Polish voters have elected the country’s first openly gay mayor. Robert Biedron won a runoff election over the weekend with 57 percent of the vote in the northern city of Slupsk, the local election commission said.
Biedron, a member of the Your Move party, ran as an independent in Slupsk, a city of about 100,000 people near the Baltic Sea, taking on a candidate from the governing right-wing Civic Platform party, which has opposed gay rights in the past.In 2011
, Biedron, a political scientist by trade, made national and LGBT rights history by becoming the EU member state's first openly gay member of parliament - the same year thatPoles voted in Anna Grodzka
, the country's first transgender lawmaker.
"When you really want something, you can move mountains," the 38-year-old, who had campaigned on the slogan "Change, finally," told reporters after his win on Sunday.
Though many also know Biedron as a gay rights activist, he drew broad appeal by promising citywide free Internet access and emphasizing energy efficiency. Earlier this year, the national news weekly Polityka listed Biedron, who plans to commute to the city hall on bicycle, as one of Poland's 10 best lawmakers.
'Optimistic and happy'
Ninety percent of Poles identify as Roman Catholic, though fewer and fewer currently head for the pews on Sundays. When Poland joined the European Union in 2004, the capital, Warsaw, still banned gay rights marches and media and society largely treated homosexuality as a taboo topic.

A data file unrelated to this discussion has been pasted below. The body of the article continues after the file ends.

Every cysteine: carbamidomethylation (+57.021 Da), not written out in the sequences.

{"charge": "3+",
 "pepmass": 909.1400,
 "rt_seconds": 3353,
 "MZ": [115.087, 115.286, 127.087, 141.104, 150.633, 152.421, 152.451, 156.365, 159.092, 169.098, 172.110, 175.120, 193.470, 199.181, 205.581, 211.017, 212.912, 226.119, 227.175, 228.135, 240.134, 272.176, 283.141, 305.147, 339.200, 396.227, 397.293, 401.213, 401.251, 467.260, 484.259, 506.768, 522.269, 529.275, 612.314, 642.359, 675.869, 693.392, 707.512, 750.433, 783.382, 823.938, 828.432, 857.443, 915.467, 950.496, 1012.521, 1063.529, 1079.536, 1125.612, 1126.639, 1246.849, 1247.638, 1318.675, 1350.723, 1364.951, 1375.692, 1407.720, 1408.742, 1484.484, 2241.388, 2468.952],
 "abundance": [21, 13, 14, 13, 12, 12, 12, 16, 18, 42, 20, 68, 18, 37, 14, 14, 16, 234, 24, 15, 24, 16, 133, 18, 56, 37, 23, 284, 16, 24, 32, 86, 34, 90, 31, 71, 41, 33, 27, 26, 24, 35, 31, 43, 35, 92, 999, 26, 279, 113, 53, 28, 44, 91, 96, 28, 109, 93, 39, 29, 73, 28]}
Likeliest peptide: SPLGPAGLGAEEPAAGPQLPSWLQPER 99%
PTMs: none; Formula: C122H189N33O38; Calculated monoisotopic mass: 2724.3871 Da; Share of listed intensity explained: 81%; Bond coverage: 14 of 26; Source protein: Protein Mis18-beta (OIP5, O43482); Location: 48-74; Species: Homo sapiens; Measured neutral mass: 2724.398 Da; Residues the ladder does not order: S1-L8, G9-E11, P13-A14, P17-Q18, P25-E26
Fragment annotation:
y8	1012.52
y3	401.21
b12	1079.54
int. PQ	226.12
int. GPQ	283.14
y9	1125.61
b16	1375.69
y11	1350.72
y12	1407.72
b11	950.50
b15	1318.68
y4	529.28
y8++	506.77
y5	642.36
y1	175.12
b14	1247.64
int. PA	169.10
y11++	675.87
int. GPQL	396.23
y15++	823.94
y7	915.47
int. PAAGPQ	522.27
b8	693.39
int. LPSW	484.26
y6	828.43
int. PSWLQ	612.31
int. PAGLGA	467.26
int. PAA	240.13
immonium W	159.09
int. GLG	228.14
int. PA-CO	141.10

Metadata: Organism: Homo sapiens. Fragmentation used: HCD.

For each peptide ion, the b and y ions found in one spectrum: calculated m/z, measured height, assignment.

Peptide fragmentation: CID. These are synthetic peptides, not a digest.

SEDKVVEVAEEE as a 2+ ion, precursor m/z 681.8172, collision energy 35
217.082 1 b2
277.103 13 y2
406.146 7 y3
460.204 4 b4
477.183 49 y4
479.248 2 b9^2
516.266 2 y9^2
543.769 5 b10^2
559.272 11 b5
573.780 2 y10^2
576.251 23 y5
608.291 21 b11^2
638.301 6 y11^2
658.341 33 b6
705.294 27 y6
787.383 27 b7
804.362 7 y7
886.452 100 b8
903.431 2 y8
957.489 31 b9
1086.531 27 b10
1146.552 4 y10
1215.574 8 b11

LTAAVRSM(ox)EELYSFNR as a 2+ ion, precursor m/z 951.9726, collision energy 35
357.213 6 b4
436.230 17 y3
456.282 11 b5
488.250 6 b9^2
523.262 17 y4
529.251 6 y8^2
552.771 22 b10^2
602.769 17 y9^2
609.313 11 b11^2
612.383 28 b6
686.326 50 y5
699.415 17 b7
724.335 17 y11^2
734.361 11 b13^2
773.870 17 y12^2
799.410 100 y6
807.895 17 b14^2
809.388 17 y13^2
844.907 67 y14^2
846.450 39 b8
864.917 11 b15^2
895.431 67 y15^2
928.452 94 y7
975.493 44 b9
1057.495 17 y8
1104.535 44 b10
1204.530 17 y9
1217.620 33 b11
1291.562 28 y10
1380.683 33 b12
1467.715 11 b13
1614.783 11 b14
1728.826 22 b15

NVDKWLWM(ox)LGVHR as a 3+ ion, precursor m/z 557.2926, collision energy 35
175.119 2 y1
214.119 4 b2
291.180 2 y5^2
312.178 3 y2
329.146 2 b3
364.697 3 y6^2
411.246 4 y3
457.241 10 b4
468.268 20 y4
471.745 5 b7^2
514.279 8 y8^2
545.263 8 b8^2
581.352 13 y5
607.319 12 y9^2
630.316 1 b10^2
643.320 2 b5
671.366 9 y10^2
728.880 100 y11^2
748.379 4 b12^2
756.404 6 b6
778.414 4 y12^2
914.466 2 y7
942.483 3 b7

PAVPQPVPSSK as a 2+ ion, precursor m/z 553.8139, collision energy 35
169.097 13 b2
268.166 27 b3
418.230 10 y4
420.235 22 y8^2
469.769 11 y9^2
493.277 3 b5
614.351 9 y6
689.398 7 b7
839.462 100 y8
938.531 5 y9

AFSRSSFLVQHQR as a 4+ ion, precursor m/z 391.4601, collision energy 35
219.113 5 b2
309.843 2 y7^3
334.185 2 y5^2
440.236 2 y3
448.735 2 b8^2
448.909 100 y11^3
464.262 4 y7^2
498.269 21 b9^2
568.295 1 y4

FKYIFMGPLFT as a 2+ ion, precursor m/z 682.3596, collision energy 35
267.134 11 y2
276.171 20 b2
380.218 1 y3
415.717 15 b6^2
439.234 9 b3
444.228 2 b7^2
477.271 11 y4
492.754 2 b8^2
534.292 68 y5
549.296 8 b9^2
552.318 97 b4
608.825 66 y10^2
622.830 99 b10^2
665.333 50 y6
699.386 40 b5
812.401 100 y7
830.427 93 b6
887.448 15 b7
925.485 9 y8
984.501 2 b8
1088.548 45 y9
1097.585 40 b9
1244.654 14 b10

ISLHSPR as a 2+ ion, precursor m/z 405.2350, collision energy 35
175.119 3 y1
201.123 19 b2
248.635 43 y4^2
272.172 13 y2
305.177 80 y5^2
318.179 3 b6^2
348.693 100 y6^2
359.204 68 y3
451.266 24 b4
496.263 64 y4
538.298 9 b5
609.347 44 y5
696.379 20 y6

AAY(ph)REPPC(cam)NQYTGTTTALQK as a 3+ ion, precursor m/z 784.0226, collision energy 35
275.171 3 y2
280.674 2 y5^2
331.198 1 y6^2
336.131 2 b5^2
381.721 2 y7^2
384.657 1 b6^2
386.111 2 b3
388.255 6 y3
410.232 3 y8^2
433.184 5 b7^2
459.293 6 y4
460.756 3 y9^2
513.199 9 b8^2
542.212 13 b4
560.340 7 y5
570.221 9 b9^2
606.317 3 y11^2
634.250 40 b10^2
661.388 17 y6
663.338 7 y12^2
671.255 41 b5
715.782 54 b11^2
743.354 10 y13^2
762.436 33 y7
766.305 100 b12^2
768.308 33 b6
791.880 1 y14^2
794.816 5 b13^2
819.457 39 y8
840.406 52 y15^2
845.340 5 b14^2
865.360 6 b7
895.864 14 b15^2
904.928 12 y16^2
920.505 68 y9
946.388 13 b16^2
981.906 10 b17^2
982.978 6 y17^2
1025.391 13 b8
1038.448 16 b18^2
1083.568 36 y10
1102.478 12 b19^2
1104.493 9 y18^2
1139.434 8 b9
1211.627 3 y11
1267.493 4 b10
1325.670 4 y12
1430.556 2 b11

Since then, acceptance of gay men, lesbians and transgender people has grown, if slowly. Warsawsuccessfully hosted a pride event
in 2006, though that act itselfcontinues to draw homophobic protesters
even as the event itself grows and the country becomes less-known for anti-LGBT discrimination than itwas in the past decade
"I see how fast Polish society has learned its lesson of tolerance," Biedron told The Associated Press news agency in an interview two days before Sunday's run-off election. "So I am very optimistic and happy with Polish society - and proud."
Grodzka and Biedron have paved the road for LGBT politicians in Poland
In what the media called "the Biedron effect," a number of other candidates came out publicly before the nationwide local elections, which took place in two rounds over the past two weeks. None of the others won seats, but rights activists still found their willingness to come out encouraging and speculated that their overall showing was poor because the mostly young candidates had short political CVs and ran as members of smaller center-left parties that had little support.
mkg/mg (AFP, AP)